After his return on Feb. 16 against Providence, Bouknight helped the Huskies to seven wins in their next eight games, all by double digit margins. However, UConn lost to Creighton in a Big East tournament semifinal game, then to Maryland in an NCAA tournament first-round contest to end its season.

“After we lost, I wanted to come back,” Bouknight confessed. “That’s just how I felt. Anger, sadness, whatever it was, that’s what I felt in my heart. But I talked to my parents and the people in my circle about it, and saw that this was the best decision.”

“You knew part of James probably wishes he could run it back,” Hurley added. “He knew he had to go, it was the only decision he could make here. But, I know he’s gonna miss this place. I know he wanted the chance to play in front of the fans again, try to make a deep run in March. I know that’s something he wanted to do.”

For the season, Bouknight averaged 18.7 points per game, shot 45-percent from the floor and grabbed 5.7 boards per contest overall. He was an All-Big East First Team selection and the USBWA District 1 Player of the Year.

However, he shot just 14-for 41 (34 percent) and averaged 13 points over his last three games, and was just 1-for-13 from 3. Those struggles down the stretch led to a loud chorus insisting he’s not ready for the NBA. But the league drafts players based largely on talent and potential, and Bouknight boasts both.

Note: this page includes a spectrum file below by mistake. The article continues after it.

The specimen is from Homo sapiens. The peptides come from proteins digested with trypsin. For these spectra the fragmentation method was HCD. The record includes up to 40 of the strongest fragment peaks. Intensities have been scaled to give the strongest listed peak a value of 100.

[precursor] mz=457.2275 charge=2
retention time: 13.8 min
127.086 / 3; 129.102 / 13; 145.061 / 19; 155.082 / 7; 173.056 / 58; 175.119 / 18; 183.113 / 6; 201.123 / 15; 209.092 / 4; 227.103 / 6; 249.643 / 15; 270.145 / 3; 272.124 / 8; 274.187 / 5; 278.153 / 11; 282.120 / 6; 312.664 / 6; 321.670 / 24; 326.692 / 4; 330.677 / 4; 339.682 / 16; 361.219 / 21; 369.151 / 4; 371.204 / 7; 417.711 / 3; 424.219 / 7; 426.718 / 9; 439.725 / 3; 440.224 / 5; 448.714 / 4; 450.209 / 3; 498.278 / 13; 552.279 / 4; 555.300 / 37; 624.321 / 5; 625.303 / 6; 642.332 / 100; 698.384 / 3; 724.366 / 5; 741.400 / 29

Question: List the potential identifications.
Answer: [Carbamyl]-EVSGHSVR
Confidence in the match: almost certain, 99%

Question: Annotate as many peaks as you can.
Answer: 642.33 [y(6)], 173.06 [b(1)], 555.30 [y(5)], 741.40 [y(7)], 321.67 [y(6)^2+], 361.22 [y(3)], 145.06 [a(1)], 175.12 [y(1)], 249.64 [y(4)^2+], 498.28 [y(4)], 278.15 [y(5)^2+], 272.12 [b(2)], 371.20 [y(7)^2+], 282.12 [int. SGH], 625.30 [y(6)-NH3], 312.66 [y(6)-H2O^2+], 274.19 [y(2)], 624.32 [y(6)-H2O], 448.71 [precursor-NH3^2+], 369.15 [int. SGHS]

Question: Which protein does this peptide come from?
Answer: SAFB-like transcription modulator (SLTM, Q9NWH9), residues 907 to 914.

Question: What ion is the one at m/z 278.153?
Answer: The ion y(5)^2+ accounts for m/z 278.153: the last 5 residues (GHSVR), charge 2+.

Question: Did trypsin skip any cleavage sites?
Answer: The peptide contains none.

“Someone gave me good feedback,” Bouknight explained. “Me and my people felt this was the best decision for me, and this was the time to make it.”

Added Hurley: “We obviously checked in with people whose opinion matters at the NBA level about where he could land. It’s a no-brainer for James. It’s an easy decision.”

Most 2021 NBA mock drafts (which always vary in accuracy) and other draft experts have Bouknight as a lottery pick (top-14 selection). The NBA Draft is slated for July 29.

“He has a chance to be a great NBA player,” Hurley said, “especially the way the game is played nowadays.”

Bouknight was a relatively unheralded recruit out of The MacDuffie School in Granby, Massachusetts, where he played two seasons under coach Jacque Rivera. He chose UConn on his 18th birthday (Sept. 18, 2018) over offers from Virginia Tech, Miami, Temple, Indiana, VCU and others.

Still, he was overlooked by some of the biggest programs in college basketball. Hurley and his staff did their due diligence, however. In fact, in the weeks before Bouknight committed, they privately worried a Kentucky or Duke might swoop in.

Bouknight was also somewhat of a late-bloomer, a baseball star in his younger years who took up basketball a bit later.